According to her son Eduardo, who described her in interviews as having an authoritarian attitude or piglio, Elvira Notari was called “The General.” She earned the nickname from the strong will and determination she exhibited as head of the Dora Film Company in Naples, Italy (Masi and Franco 49). Director, actress, screenwriter, producer, and distributor, Elvira Notari is now celebrated as Italy’s first and most prolific film director. Over the course of 25 years in which she made 60 feature films and hundreds of shorts and actualities, she led Dora Film to become one of Naples’s leading production houses.
Working alongside Elvira was her husband Nicola,who was responsible for camerawork, and their son Eduardo, affectionately known as Gennariello from the character he played. The company was named Dora after the Notaris’ youngest child, although she never worked in the business. Like other artisanal family businesses, the Notari business started small, with the opening of a photographic laboratory in 1905. Their specialty, hand-colored moving pictures, distinguished them among others, as did the Arriverderci ed Augurali, which were brief hand-colored film titles, also called visual postcards, that they produced to preview coming events and attractions (Bernardini 1982, 119; Miscuglio and Daopoulo 243).
By 1912, Dora Film became a full-fledged production house after the Notaris built a teatro di posa (stage set) at their home in the Ponti Rossi section of Naples. In an apartment adjacent to their residence, Elvira founded an acting school for young, aspiring nonprofessionals (Masi and Franco 49; Bernardini 1982, 174). Eduardo’s schoolteacher, the beautiful and sensuous Rosè Angione, was featured as a femme fatale in many of Notari’s films. In ‘A Santanotte (1922) she played the role of a lower class café waitress. In contrast to the glamorous and elaborately costumed bourgeois and aristocratic divas of Italian cinema, Angione’s natural beauty and fiery, sexual demeanor offered audiences an alternative to the traditional femme fatale.
Notari’s acting methods merit some discussion as she is generally credited for presenting a realistic form of popular cinema. In interviews, her nephew Armando has described how his aunt, consistent with her nickname “The General,” was not only severe, but extremely picky. For example, she forbade players to use glycerin to artificially stimulate tears. Instead, on the set, Notari would bring up a painful or emotionally sensitive episode or detail of a player’s private life until an emotional response was achieved, and then she would order the camera to roll (Miscuglio and Daopoulo 248).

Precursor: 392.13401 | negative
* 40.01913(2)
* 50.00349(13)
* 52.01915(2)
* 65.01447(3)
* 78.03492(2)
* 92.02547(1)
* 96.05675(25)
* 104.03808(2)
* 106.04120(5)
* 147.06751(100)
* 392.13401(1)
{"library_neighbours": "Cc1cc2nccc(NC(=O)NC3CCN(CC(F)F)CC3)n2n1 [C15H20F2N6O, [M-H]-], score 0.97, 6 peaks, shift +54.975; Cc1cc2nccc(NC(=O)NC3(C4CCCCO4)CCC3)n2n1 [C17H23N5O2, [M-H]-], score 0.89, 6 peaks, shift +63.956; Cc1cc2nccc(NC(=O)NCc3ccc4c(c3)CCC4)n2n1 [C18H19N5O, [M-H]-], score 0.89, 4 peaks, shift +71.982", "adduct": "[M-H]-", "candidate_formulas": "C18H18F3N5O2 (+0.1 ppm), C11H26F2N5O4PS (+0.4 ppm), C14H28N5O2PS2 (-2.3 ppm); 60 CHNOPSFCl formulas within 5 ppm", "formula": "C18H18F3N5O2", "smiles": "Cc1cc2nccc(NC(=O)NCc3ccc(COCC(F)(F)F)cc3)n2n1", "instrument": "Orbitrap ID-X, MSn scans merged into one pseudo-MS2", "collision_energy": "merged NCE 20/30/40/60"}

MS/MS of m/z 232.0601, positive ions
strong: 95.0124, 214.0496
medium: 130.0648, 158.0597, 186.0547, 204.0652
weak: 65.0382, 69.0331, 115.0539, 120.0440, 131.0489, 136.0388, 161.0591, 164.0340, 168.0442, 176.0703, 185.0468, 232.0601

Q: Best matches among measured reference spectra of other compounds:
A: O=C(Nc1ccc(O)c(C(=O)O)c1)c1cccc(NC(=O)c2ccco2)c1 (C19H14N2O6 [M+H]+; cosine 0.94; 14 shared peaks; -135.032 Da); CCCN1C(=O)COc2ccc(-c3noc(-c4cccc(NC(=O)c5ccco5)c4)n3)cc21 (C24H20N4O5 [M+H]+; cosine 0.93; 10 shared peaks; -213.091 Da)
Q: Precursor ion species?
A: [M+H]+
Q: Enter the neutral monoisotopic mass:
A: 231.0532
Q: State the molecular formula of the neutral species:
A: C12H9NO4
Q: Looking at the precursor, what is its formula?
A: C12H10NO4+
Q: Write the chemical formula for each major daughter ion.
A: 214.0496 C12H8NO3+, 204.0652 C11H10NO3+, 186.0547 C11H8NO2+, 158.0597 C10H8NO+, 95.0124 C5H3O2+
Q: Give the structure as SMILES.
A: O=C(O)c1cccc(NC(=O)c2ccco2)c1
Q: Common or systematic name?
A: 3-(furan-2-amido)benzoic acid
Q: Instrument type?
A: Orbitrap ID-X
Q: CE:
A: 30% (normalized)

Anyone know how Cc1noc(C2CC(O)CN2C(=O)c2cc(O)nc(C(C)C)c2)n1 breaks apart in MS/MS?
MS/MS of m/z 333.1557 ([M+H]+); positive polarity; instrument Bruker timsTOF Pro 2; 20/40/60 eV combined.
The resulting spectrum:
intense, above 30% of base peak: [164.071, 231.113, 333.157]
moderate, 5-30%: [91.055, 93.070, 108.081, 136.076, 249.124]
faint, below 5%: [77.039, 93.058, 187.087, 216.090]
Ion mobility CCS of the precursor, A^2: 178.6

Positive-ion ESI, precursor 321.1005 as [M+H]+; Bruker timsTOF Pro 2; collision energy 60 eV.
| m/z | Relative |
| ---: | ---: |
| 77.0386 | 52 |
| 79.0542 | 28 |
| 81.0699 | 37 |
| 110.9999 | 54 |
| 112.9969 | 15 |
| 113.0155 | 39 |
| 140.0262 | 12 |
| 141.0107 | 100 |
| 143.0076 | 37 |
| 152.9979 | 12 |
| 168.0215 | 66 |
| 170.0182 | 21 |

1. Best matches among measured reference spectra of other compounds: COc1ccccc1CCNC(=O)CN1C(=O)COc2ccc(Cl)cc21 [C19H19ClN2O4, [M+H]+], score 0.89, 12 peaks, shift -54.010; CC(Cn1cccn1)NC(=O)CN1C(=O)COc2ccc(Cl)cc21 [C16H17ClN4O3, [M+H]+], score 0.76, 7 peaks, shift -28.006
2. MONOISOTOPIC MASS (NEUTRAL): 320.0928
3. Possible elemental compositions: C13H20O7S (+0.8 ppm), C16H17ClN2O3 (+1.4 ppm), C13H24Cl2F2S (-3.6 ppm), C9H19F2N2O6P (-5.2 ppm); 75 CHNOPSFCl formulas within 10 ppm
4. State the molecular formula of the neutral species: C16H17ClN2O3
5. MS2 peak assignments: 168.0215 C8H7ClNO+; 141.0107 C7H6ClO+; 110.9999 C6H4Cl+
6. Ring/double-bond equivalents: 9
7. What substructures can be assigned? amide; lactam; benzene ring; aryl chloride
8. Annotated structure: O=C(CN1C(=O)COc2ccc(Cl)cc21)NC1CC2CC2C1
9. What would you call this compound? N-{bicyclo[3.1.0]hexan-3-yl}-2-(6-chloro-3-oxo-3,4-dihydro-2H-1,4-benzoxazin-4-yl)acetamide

Notari incorporated the notion of typeage to create and develop players with regionally distinct facial features and body physiognomies that were codified to display a range of familiar repeated attitudes, gestures, and behaviors. With his slender physique, large, dark eyes and high, bushy hair, Gennariello epitomized the southern subaltern in his role as the good street urchin; local “black boot,” or shoeshine; or ‘guaglione ‘e core (good-hearted kid). Later he was given a series of his own based on that character. An unsettling figure, he was often the gauge by which critics judged Notari’s films as either degenerative displays of lower class vulgarity or artistic works of moral value and truth. Local critic Giuseppe Fossataro emphasized the educative influence of Notari’s films by praising Genariello’s emotionally convincing performances: “I saw tears in the eyes of those sitting next to me during the fourth part of A mala nova where the son of Mrs. Notari confirmed himself a true artist” (Troianelli 74).
In addition to relatives and friends, members of the Naples artistic community participated in Dora Film production activities, including Michele di Giacomo, brother of the illustrious poet Salvatore, who is said to have authored some of Notari’s films. In several interviews, however, Gennariello insists that his mother was responsible for directing and writing all of Dora Film’s productions, including adaptations:
Contrary to what is written in the general histories, all misinformed, my mother directed all of the films we produced, from the first to the last, including the seventy features. Not only this, she was also the author of the original subjects and adaptations (Miscuglio and Daopoulo 245).
Unlike many Italian women of her time, Notari graduated from high school and was educated in literature and danced as a hobby. She acted in her first films, including La figlia del Vesuvio (1912), and directed and wrote short topical subjects. With Italy’s involvement in the Libyan War in 1912, Elvira Notari directed a number of films that focused on news events related to the conflict, including Eroismo di un aviatore a Tripoli (1912), shot locally but advertised as shot on location. In Guerra italo-turca tra scugnizzi napoletani (1912), she cleverly captured Neapolitan children and street urchins, including her then ten-year-old son Gennariello as a fearless bandleader of an Italian street gang engaging in battle with a Turk gang that is dispersed under a hail of stones. Other films Notari directed in support of the Libyan war effort include Sempre avanti, Savoia! (1915), Addio, mia bella addio… l’armata se ne va (1915), and Gloria ai caduti (1916). Whether she intended these films to be vehicles of propaganda or simply portrayals of newsworthy events is not clear.